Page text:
My greatest hope

By Archbishop Rembert G. Weakland| Print this pagePrint | Email this pageShare
Article Environment Ethic of Life Social Justice Spirituality War and Peace Women

Archbishop Rembert G. Weakland, O.S.B. on the church in the world
People all over this globe, with all their racial and cultural differences, have to learn to live together in peace and work for the common good of all. My hope would be that the church would show by example how people of different cultures and races can respect one an-other's legitimate differences and live as a creative global organism.


''Brothers and Sisters to Us''

U.S. Catholic| Print this pagePrint | Email this pageShare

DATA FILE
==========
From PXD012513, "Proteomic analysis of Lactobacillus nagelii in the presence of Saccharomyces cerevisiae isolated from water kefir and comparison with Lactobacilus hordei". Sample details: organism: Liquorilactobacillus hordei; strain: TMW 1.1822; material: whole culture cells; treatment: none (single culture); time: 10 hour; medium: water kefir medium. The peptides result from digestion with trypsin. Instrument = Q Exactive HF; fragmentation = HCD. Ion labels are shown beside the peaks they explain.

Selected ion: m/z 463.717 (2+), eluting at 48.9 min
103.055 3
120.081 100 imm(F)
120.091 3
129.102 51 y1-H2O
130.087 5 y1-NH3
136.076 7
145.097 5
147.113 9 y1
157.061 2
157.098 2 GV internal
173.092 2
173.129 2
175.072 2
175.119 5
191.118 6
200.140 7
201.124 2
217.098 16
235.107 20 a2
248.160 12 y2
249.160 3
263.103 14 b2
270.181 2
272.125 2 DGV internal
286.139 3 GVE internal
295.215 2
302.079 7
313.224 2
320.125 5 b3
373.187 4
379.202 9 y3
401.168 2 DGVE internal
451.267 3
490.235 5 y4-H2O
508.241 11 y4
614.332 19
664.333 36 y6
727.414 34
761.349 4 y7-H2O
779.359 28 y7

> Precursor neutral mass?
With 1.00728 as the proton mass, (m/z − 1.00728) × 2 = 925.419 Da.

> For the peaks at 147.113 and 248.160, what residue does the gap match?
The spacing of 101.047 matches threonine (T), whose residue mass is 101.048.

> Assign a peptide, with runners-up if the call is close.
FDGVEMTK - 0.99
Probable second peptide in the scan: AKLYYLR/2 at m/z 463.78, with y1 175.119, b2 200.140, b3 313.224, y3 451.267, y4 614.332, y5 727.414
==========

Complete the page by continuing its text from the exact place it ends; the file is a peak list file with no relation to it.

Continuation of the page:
Article Social Justice

Racism is a sin: a sin that divides the human family, blots out the image of God among specific members of the family, and violates the fundamental human dignity of those called to be children of the same Father. Racism is the sin that says some human beings are inherently superior and others essentially inferior because of race. It is the sin that makes racial characteristics the determining factor for the exercise of human rights. . . .


There is a balm in Tapologo: AIDS in South Africa

By Tara K. Dix| Print this pagePrint | Email this pageShare
Article Social Justice
Ravaged by HIV/AIDS, women and children from a South African squatter camp find hope at a volunteer-run clinic.